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Women's Reproductive Rights Are at Risk - Let's Stand Up for Choice

06/07/2015 11:54 BST | Updated 06/07/2016 10:59 BST

Today the British Pregnancy Advisory Service launches our Charter For Choice. It lays out our key demands to protect and extend women's reproductive choices, which are sadly so often under assault across the UK today. It recognises that the same principles of choice and autonomy must underpin women's reproductive health services at every stage of her life journey. We may see them as disparate, but decisions ranging from which contraception to use to whether you breastfeed your baby are all reproductive choices, and we need to stand up for women's right to make them by themselves and for themselves - not in accordance with anyone else's agenda.

At the heart of our charter is a commitment to putting women at the heart of reproductive decision-making. From taking abortion out of the criminal law to bring it in line with other women's healthcare procedures to ensuring women have impartial, evidence-based information on which to make their own decisions about pregnancy and birth, we need frameworks that recognise women as autonomous individuals capable of making their own minds about their own bodies. It is scandalous that in 2015, women still have to explain the vagaries of their sex life to a stranger in a pharmacy in order to obtain an emergency contraceptive pill that is safer than many of the medicines you can buy straight off the shelf, no questions asked. It is frankly insulting that some don't believe pregnant women are capable of differentiating between a glass and the best part of a bottle of wine, and so must be advised to abstain altogether.

‎And if women are to be trusted to make decisions about their own bodies and births - we need the services in place to support their choices.

‎While many early abortions can now be carried out with pills outside hospital settings, there remains a pressing need for hospital doctors trained in surgical procedures and able to care for increasing numbers of women with complex health needs, for whom continuation of a pregnancy would be catastrophic for their health. While we regularly lament women's suffering in "abortion free" Ireland, we should note that in the UK today, women are being compelled to continue pregnancies they do not want and which will harm their health because they cannot find a doctor to help them.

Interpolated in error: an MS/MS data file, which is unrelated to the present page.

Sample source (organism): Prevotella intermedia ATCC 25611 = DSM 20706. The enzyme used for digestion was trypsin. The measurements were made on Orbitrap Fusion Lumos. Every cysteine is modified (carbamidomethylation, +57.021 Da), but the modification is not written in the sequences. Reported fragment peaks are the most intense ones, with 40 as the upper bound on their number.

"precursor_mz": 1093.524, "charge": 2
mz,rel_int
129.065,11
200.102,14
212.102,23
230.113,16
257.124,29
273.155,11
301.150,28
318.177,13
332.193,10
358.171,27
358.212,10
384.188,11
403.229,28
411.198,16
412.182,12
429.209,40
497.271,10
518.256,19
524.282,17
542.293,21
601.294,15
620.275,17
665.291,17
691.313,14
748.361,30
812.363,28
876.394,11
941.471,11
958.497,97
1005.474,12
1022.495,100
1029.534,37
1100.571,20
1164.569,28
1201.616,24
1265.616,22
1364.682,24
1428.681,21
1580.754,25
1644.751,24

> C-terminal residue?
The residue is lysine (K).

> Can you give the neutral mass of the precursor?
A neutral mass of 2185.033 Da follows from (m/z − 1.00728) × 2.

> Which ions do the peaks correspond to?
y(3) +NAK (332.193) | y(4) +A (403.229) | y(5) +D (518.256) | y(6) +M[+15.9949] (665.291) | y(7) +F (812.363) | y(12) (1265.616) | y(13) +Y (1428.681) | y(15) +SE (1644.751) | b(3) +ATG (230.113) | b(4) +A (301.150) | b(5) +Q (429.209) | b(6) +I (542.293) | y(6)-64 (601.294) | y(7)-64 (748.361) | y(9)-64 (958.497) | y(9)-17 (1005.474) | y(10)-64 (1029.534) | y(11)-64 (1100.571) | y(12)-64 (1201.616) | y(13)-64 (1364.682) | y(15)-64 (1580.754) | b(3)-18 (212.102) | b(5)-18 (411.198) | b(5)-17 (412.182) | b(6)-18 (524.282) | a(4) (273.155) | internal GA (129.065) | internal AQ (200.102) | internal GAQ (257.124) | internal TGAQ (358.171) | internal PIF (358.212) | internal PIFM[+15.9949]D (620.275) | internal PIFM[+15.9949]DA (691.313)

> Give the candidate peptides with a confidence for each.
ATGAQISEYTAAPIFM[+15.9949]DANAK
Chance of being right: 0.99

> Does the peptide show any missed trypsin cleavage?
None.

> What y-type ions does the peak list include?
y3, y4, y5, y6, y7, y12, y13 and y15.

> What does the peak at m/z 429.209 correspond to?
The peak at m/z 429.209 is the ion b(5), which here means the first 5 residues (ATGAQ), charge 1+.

Choice in birth, whether refusing intervention or requesting it, whether at home or in hospital, must also be paramount. More women are having children later in life, as women's optimum age of childbearing often does not co-incide with the optimum time in that particular woman's life for her to have a baby. Some of these women, and younger ones too, will need IVF services - and yet many areas are failing to provide the full three cycles of treatment that have been recommended by NICE. While the difficulties of conceiving and risks of pregnancy and birth for women over 35 must never be overstated, we need maternity services that can cater for the more complex pregnancies of some older women.

The launch of our charter is also a chance to hail the amazing work being done by so many - our Champions of Choice. ‎From the brave activists in Northern Ireland challenging the province's archaic and cruel abortion restrictions so women can end their pregnancies, to the dedicated charity helpline workers doing everything to ensure women with appalling pregnancy sickness can access the medications they need to continue their pregnancies, there are campaigners and healthcare workers across our country doing their utmost for women's choice.

We want to hear about champions everywhere. Had a great midwife? Feel your MP is out there standing up for women? Want to show your support for a local campaigner? Let us know, so we can celebrate their commitment to women's choice - and in the meantime show yours by signing the Charter for Choice.